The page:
Another method used to obtain qualitative information on the distribution and abundance of sedentary organisms is the line transect. This method simply involves placing a line of pre-determined length over an area and then recording the number of organisms intercepted by that line (or within a defined distance of the line). This method has the advantage of being quick and easy, but has the disadvantage of providing information on only relative abundances and not giving quantitative information on actual densities.

III. Methodology - Computer Sampling Simulation.

We will use the Ecobeaker program to investigate several aspects of quadrat sampling, especially how size, number and shape of quadrats taken affect accuracy of quadrat results.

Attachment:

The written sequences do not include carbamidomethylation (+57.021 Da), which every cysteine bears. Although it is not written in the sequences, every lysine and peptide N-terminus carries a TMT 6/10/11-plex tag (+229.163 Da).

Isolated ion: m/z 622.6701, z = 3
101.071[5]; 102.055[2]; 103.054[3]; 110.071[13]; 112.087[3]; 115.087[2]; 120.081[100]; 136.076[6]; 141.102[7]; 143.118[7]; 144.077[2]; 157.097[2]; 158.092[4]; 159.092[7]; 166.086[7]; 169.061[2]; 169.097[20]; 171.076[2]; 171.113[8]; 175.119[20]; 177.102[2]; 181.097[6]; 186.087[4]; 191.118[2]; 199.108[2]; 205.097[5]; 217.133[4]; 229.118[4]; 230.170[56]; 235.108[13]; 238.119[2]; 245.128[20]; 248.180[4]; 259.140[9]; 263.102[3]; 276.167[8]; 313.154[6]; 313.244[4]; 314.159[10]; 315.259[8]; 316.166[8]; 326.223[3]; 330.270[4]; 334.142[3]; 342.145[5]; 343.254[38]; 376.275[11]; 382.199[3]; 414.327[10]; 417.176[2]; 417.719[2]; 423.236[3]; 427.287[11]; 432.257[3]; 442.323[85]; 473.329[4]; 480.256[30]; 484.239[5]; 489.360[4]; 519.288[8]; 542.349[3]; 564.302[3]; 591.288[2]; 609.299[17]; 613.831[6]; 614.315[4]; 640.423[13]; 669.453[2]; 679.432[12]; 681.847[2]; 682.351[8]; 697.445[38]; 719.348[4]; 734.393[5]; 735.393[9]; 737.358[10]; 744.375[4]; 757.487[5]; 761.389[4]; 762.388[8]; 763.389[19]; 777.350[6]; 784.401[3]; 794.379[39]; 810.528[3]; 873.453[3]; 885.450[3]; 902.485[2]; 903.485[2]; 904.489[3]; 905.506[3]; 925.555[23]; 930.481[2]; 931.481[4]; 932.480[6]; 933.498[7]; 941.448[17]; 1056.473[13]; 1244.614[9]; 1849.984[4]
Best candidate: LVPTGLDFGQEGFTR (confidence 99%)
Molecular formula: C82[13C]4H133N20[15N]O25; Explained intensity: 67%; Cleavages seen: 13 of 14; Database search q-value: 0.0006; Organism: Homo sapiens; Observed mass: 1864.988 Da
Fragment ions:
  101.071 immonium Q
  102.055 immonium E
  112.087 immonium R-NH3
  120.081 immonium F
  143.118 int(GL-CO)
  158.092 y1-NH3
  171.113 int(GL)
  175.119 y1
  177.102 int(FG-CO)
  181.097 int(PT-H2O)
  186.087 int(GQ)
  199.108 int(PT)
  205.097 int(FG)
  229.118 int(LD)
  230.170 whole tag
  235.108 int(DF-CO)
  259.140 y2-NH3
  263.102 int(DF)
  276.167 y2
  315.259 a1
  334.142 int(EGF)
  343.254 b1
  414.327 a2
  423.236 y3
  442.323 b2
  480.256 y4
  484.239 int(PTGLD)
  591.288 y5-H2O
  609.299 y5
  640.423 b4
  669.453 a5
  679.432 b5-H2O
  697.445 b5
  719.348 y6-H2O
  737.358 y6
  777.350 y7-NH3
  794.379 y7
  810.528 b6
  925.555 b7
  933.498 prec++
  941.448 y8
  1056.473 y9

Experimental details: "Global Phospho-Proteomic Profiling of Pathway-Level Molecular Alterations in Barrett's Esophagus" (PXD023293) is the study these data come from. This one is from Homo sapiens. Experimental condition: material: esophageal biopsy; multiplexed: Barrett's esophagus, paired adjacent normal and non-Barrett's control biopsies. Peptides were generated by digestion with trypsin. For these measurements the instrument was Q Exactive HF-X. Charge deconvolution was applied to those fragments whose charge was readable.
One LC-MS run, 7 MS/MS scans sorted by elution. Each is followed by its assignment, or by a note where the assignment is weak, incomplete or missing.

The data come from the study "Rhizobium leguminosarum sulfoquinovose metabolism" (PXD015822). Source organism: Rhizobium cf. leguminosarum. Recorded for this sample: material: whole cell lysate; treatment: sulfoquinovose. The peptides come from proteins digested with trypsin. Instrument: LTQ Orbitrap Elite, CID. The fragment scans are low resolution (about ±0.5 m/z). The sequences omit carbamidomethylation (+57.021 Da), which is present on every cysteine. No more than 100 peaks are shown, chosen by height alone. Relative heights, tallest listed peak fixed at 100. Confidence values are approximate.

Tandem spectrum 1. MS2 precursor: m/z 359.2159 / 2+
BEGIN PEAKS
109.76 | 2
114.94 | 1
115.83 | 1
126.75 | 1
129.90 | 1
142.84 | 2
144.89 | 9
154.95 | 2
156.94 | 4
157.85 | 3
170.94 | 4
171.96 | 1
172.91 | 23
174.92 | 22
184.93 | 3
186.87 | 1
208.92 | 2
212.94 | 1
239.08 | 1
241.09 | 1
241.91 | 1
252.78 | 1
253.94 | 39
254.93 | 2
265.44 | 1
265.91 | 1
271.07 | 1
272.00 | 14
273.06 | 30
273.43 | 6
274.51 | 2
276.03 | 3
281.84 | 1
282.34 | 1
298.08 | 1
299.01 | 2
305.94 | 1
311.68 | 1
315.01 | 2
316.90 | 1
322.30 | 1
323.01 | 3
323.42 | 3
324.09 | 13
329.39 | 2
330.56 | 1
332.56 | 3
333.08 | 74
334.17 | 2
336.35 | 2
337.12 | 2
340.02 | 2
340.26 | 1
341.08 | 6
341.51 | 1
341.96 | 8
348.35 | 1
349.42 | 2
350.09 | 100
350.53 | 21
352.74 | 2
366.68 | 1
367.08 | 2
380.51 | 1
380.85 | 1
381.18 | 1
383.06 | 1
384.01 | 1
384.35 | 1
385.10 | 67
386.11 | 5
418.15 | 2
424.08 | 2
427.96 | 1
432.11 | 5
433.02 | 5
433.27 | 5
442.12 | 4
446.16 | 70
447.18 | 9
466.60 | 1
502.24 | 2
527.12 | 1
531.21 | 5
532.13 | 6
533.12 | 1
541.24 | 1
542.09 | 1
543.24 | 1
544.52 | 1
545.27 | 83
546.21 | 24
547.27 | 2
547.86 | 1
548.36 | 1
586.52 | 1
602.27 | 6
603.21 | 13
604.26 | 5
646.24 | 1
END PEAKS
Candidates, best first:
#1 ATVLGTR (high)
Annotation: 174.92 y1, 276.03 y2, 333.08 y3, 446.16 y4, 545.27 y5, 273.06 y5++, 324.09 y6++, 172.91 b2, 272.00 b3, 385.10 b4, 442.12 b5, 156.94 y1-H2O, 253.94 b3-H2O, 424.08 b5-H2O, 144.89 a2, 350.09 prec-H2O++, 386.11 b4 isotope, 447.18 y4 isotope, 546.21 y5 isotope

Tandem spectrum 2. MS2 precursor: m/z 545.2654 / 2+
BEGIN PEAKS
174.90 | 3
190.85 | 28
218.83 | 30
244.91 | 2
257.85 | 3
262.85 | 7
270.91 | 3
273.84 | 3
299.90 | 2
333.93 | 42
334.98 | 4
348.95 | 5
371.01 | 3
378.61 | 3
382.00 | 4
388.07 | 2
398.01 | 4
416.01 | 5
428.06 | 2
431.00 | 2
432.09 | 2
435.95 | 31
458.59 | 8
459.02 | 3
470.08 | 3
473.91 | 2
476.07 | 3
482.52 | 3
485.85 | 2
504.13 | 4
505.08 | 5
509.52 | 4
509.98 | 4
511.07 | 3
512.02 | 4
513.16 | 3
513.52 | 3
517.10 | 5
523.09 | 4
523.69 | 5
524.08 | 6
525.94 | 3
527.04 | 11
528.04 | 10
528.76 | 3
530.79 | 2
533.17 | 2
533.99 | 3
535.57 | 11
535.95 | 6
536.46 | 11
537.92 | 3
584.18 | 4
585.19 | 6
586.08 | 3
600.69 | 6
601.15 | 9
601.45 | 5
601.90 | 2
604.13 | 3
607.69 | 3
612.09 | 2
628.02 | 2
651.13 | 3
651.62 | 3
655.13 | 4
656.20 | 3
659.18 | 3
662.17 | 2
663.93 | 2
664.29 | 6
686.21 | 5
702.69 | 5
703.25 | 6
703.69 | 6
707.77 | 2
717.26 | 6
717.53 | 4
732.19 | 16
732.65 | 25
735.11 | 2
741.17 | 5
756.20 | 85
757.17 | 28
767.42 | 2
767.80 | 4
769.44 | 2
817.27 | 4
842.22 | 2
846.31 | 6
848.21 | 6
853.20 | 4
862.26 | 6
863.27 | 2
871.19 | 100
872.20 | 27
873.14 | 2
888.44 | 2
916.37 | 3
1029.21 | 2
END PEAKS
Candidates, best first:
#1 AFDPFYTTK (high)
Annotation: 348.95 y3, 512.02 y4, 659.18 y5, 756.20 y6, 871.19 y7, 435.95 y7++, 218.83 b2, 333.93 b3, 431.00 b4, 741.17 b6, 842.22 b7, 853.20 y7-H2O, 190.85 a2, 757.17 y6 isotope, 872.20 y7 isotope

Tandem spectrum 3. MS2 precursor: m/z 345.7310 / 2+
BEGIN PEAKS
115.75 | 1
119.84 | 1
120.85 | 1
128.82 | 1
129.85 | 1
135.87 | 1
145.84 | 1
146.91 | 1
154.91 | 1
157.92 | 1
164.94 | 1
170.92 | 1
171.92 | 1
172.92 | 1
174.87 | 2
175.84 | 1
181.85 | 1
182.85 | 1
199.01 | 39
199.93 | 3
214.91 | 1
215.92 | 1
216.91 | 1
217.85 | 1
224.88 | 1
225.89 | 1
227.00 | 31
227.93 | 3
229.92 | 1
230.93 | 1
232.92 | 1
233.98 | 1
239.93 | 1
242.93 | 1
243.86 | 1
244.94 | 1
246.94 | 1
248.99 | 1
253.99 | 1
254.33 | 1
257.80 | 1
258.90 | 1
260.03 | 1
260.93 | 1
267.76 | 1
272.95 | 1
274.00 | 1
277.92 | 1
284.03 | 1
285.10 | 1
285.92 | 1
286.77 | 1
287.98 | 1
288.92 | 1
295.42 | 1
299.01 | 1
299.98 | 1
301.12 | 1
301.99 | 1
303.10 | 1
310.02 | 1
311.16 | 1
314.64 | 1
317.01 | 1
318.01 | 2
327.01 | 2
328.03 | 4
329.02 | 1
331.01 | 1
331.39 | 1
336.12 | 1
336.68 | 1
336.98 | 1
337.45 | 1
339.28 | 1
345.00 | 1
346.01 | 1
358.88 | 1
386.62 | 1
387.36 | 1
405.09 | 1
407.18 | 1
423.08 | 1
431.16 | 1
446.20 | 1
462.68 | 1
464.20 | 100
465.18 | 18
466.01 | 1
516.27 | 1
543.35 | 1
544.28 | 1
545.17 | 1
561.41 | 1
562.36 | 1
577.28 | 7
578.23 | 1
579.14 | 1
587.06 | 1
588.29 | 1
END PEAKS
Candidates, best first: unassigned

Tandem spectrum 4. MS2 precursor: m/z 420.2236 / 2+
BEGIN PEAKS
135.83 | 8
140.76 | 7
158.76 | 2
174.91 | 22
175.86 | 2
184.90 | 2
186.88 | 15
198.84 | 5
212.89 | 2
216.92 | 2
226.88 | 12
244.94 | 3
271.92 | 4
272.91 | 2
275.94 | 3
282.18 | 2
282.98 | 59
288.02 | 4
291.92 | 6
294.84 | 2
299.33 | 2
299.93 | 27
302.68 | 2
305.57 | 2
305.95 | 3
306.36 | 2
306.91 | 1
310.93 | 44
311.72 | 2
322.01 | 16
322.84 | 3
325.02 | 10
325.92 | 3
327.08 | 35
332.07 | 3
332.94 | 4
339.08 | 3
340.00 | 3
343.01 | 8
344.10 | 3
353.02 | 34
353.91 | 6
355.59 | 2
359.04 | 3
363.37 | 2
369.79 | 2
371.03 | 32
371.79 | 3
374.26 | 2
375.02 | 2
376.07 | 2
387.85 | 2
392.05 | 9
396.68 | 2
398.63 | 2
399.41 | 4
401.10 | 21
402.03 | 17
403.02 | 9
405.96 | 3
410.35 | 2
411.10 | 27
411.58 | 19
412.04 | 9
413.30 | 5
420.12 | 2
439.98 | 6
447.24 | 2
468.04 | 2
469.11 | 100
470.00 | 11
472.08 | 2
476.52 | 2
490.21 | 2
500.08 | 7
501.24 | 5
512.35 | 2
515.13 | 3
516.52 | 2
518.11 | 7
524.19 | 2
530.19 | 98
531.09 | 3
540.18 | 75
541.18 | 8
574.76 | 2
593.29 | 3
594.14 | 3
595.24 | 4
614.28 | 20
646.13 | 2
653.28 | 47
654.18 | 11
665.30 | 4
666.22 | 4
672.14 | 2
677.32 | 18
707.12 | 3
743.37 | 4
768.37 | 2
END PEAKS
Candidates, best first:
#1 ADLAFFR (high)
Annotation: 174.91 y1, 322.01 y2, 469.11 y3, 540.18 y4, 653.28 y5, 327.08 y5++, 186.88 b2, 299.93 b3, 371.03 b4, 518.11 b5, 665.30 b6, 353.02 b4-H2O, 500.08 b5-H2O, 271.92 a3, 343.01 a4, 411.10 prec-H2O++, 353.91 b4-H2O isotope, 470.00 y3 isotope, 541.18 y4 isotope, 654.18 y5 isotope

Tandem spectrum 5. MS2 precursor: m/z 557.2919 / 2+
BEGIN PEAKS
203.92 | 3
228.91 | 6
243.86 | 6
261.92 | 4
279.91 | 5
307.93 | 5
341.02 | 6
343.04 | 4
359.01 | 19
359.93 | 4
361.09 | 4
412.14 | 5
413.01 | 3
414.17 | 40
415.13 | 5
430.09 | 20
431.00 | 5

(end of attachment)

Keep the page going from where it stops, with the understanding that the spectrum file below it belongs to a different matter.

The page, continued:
A. The Ecobeaker Universe

The Ecobeaker universe presents a 50m X 50m landscape with 3 different types of plants on it, each a different color. The green plants are growing in completely random places around the landscape. The blue plants grow much better when they are near other blue plants, so they are clumped together (a patchy distribution). The red plants compete strongly with each other, so they do not like to grow nearby other red plants. This makes the red plants space themselves out in a somewhat even pattern. There are exactly 80 individuals of each plant type in the whole area.

B. Getting into the program

    1. Double click on the Ecobeaker icon
    2. Open the file "Random Sampling" using the open command in the file menu.